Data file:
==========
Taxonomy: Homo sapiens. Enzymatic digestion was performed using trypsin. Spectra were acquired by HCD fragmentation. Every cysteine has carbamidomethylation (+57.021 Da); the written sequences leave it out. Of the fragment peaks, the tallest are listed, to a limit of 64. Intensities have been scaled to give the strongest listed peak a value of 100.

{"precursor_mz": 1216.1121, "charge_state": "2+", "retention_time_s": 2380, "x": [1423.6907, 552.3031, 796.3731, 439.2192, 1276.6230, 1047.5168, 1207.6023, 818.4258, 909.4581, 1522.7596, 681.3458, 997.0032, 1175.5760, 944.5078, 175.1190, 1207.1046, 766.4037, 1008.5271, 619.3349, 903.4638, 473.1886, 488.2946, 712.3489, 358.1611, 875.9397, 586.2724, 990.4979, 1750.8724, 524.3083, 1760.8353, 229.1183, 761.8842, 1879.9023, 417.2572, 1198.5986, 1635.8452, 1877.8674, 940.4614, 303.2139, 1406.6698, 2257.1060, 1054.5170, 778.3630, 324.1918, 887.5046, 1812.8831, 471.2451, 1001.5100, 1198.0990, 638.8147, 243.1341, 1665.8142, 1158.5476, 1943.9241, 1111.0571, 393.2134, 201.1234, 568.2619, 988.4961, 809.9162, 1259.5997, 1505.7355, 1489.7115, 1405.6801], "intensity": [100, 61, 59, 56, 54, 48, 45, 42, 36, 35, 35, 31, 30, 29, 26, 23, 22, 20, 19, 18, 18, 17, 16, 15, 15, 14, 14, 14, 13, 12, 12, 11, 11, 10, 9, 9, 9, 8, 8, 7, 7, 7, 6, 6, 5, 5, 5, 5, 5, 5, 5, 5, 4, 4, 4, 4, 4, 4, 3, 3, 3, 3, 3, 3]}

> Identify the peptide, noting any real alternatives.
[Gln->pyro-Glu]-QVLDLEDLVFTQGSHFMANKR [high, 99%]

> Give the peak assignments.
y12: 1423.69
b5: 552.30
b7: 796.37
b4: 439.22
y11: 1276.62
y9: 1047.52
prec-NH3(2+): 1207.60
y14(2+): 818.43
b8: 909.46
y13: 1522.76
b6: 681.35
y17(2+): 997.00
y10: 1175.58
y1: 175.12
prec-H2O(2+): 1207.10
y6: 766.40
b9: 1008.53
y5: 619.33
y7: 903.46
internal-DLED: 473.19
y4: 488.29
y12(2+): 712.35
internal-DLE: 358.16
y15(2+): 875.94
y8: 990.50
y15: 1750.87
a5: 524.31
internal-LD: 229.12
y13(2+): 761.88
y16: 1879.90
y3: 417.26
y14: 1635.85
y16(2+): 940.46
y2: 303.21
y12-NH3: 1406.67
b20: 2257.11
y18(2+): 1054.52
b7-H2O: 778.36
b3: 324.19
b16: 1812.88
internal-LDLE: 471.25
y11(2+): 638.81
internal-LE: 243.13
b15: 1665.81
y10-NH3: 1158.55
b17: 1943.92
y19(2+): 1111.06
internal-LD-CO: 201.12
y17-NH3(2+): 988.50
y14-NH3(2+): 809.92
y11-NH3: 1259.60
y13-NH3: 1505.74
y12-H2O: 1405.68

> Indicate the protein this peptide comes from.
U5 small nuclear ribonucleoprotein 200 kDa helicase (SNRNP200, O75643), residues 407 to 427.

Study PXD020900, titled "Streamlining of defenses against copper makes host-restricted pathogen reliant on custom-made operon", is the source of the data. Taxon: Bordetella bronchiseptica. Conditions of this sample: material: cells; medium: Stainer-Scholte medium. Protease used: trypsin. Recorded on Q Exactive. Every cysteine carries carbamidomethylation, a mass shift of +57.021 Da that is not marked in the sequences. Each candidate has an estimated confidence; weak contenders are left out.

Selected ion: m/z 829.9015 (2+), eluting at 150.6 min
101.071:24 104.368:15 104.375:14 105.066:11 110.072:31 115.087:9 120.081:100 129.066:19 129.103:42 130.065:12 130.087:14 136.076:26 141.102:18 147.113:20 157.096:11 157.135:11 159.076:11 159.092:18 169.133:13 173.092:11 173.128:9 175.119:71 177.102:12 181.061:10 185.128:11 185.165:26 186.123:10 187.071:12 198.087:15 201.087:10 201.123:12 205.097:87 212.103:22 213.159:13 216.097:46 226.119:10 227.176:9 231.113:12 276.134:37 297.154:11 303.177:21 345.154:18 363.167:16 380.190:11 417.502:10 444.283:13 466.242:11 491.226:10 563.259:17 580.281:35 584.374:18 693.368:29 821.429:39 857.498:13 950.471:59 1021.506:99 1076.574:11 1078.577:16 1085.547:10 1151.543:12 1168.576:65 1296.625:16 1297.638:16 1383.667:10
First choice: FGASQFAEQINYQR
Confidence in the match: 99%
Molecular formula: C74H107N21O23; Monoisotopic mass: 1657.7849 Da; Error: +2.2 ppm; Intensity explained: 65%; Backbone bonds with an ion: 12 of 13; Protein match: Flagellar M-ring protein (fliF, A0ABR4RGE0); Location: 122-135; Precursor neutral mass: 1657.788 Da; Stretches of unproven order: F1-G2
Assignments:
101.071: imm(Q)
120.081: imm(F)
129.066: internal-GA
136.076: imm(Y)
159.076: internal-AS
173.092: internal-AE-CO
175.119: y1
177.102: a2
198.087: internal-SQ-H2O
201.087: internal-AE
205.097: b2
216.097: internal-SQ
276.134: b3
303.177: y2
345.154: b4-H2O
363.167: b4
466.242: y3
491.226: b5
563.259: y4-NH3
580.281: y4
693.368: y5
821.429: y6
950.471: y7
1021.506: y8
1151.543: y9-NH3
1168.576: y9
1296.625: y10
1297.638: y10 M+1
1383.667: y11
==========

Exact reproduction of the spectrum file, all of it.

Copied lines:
Taxonomy: Homo sapiens. Enzymatic digestion was performed using trypsin. Spectra were acquired by HCD fragmentation. Every cysteine has carbamidomethylation (+57.021 Da); the written sequences leave it out. Of the fragment peaks, the tallest are listed, to a limit of 64. Intensities have been scaled to give the strongest listed peak a value of 100.

{"precursor_mz": 1216.1121, "charge_state": "2+", "retention_time_s": 2380, "x": [1423.6907, 552.3031, 796.3731, 439.2192, 1276.6230, 1047.5168, 1207.6023, 818.4258, 909.4581, 1522.7596, 681.3458, 997.0032, 1175.5760, 944.5078, 175.1190, 1207.1046, 766.4037, 1008.5271, 619.3349, 903.4638, 473.1886, 488.2946, 712.3489, 358.1611, 875.9397, 586.2724, 990.4979, 1750.8724, 524.3083, 1760.8353, 229.1183, 761.8842, 1879.9023, 417.2572, 1198.5986, 1635.8452, 1877.8674, 940.4614, 303.2139, 1406.6698, 2257.1060, 1054.5170, 778.3630, 324.1918, 887.5046, 1812.8831, 471.2451, 1001.5100, 1198.0990, 638.8147, 243.1341, 1665.8142, 1158.5476, 1943.9241, 1111.0571, 393.2134, 201.1234, 568.2619, 988.4961, 809.9162, 1259.5997, 1505.7355, 1489.7115, 1405.6801], "intensity": [100, 61, 59, 56, 54, 48, 45, 42, 36, 35, 35, 31, 30, 29, 26, 23, 22, 20, 19, 18, 18, 17, 16, 15, 15, 14, 14, 14, 13, 12, 12, 11, 11, 10, 9, 9, 9, 8, 8, 7, 7, 7, 6, 6, 5, 5, 5, 5, 5, 5, 5, 5, 4, 4, 4, 4, 4, 4, 3, 3, 3, 3, 3, 3]}

> Identify the peptide, noting any real alternatives.
[Gln->pyro-Glu]-QVLDLEDLVFTQGSHFMANKR [high, 99%]

> Give the peak assignments.
y12: 1423.69
b5: 552.30
b7: 796.37
b4: 439.22
y11: 1276.62
y9: 1047.52
prec-NH3(2+): 1207.60
y14(2+): 818.43
b8: 909.46
y13: 1522.76
b6: 681.35
y17(2+): 997.00
y10: 1175.58
y1: 175.12
prec-H2O(2+): 1207.10
y6: 766.40
b9: 1008.53
y5: 619.33
y7: 903.46
internal-DLED: 473.19
y4: 488.29
y12(2+): 712.35
internal-DLE: 358.16
y15(2+): 875.94
y8: 990.50
y15: 1750.87
a5: 524.31
internal-LD: 229.12
y13(2+): 761.88
y16: 1879.90
y3: 417.26
y14: 1635.85
y16(2+): 940.46
y2: 303.21
y12-NH3: 1406.67
b20: 2257.11
y18(2+): 1054.52
b7-H2O: 778.36
b3: 324.19
b16: 1812.88
internal-LDLE: 471.25
y11(2+): 638.81
internal-LE: 243.13
b15: 1665.81
y10-NH3: 1158.55
b17: 1943.92
y19(2+): 1111.06
internal-LD-CO: 201.12
y17-NH3(2+): 988.50
y14-NH3(2+): 809.92
y11-NH3: 1259.60
y13-NH3: 1505.74
y12-H2O: 1405.68

> Indicate the protein this peptide comes from.
U5 small nuclear ribonucleoprotein 200 kDa helicase (SNRNP200, O75643), residues 407 to 427.

Study PXD020900, titled "Streamlining of defenses against copper makes host-restricted pathogen reliant on custom-made operon", is the source of the data. Taxon: Bordetella bronchiseptica. Conditions of this sample: material: cells; medium: Stainer-Scholte medium. Protease used: trypsin. Recorded on Q Exactive. Every cysteine carries carbamidomethylation, a mass shift of +57.021 Da that is not marked in the sequences. Each candidate has an estimated confidence; weak contenders are left out.

Selected ion: m/z 829.9015 (2+), eluting at 150.6 min
101.071:24 104.368:15 104.375:14 105.066:11 110.072:31 115.087:9 120.081:100 129.066:19 129.103:42 130.065:12 130.087:14 136.076:26 141.102:18 147.113:20 157.096:11 157.135:11 159.076:11 159.092:18 169.133:13 173.092:11 173.128:9 175.119:71 177.102:12 181.061:10 185.128:11 185.165:26 186.123:10 187.071:12 198.087:15 201.087:10 201.123:12 205.097:87 212.103:22 213.159:13 216.097:46 226.119:10 227.176:9 231.113:12 276.134:37 297.154:11 303.177:21 345.154:18 363.167:16 380.190:11 417.502:10 444.283:13 466.242:11 491.226:10 563.259:17 580.281:35 584.374:18 693.368:29 821.429:39 857.498:13 950.471:59 1021.506:99 1076.574:11 1078.577:16 1085.547:10 1151.543:12 1168.576:65 1296.625:16 1297.638:16 1383.667:10
First choice: FGASQFAEQINYQR
Confidence in the match: 99%
Molecular formula: C74H107N21O23; Monoisotopic mass: 1657.7849 Da; Error: +2.2 ppm; Intensity explained: 65%; Backbone bonds with an ion: 12 of 13; Protein match: Flagellar M-ring protein (fliF, A0ABR4RGE0); Location: 122-135; Precursor neutral mass: 1657.788 Da; Stretches of unproven order: F1-G2
Assignments:
101.071: imm(Q)
120.081: imm(F)
129.066: internal-GA
136.076: imm(Y)
159.076: internal-AS
173.092: internal-AE-CO
175.119: y1
177.102: a2
198.087: internal-SQ-H2O
201.087: internal-AE
205.097: b2
216.097: internal-SQ
276.134: b3
303.177: y2
345.154: b4-H2O
363.167: b4
466.242: y3
491.226: b5
563.259: y4-NH3
580.281: y4
693.368: y5
821.429: y6
950.471: y7
1021.506: y8
1151.543: y9-NH3
1168.576: y9
1296.625: y10
1297.638: y10 M+1
1383.667: y11